“Since the release of the most recent President's Cancer Panel report that shows environmental causes of cancer are grossly underestimated, nurses are more concerned than ever about the link between toxic chemicals and cancer. And we're not about to stand by in silence while necessary information like the Report on Carcinogens is silenced,” states Kathy Curtis, LPN, Co-Chair ANHE Policy/Advocacy Work Group.


The Alliance of Nurses for Healthy Environments (ANHE) is a coalition of nursing organizations (representing hundreds of thousands of nurses) and individual nurses who believe that our environment and health are inextricably connected.  The Mission of ANHE is to promote healthy people and healthy environments by educating and leading the nursing profession, advancing research, incorporating evidence-based practice, and influencing policy.


Download: ANHE ROC Letter to Congress


Press Contact: Katie Huffling, 240-753-3729,


Available for Interviews

Adelita Cantu, PhD, RN, Assistant Professor, University of Texas Health Science Center of San Antonio, School of Nursing, National Association of Hispanic Nurses, 210-289-7623 (cell), Dr. Cantu can address how the ROC is important to determine safer chemicals and how minorities of color and communities along the US-Mexico border are impacted by chemical exposures.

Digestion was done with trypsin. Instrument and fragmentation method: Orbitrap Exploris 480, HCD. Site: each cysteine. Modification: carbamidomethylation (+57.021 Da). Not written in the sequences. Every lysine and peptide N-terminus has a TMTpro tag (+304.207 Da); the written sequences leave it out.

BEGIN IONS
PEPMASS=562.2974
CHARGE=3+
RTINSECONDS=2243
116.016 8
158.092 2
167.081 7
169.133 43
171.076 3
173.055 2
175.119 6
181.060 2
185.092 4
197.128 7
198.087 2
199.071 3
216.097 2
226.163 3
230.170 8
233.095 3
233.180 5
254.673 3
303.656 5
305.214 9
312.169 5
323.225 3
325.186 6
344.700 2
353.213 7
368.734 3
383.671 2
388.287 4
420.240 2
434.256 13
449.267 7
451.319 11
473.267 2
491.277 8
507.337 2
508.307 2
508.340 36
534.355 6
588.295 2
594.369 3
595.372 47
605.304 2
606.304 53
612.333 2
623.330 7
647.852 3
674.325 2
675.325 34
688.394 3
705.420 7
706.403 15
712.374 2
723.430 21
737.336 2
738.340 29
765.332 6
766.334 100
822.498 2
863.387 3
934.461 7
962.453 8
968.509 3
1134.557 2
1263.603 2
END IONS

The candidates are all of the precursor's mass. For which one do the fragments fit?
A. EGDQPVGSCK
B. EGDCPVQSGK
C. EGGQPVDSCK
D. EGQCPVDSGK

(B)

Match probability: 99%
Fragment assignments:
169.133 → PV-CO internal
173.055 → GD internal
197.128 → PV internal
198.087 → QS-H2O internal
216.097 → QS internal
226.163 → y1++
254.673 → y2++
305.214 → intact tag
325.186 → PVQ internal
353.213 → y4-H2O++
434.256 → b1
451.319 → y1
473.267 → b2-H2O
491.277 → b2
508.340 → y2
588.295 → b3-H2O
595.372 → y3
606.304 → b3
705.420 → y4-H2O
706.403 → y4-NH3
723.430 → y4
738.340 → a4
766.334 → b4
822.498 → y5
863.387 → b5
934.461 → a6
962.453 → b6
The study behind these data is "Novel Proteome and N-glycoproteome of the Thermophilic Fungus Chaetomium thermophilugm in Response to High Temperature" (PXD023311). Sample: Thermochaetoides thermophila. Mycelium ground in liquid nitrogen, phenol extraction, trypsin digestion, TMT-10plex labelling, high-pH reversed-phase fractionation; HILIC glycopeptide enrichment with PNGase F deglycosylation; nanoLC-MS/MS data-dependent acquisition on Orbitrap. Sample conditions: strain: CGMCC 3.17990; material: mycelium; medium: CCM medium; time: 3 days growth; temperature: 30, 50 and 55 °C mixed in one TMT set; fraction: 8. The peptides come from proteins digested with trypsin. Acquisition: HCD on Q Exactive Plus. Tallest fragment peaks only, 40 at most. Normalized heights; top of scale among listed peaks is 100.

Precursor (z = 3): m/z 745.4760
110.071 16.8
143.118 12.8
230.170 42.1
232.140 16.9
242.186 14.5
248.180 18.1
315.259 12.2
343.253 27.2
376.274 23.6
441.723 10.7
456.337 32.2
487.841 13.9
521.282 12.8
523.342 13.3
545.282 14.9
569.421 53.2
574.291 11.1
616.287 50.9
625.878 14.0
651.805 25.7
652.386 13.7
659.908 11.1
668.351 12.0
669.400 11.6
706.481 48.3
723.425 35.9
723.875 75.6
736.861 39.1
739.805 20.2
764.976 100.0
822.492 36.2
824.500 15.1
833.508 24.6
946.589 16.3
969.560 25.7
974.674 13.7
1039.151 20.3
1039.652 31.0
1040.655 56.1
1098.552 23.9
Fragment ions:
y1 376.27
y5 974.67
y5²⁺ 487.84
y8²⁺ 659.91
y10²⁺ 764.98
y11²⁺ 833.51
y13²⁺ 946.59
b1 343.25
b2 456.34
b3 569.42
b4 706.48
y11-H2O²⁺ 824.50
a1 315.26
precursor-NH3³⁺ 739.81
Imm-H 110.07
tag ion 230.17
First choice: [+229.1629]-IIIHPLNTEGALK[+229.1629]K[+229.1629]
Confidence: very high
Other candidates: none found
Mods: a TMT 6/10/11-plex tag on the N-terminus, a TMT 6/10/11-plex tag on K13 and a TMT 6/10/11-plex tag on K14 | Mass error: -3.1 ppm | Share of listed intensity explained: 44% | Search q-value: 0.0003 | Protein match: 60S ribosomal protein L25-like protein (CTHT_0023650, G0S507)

Kathy Curtis, Co-Chair, Alliance of Nurses for Healthy Environments Policy/Advocacy Work Group 518.708.3922 (cell) 518.355.6202 (home office) Kathy can address efforts in New York state a well as national work to reform chemical regulations for safer chemicals, and will discuss how the ROC is important to determine safer chemicals.


Katie Huffling, Director of Programs, Alliance of Nurses for Healthy Environments, 240-753-3729 (cell) Katie can address nurses involvement in national work on safer chemicals and how the RoC impacts the ability of nurses to prevent cancer. Katie can also address how the RoC specifically impacts the health of women and infants.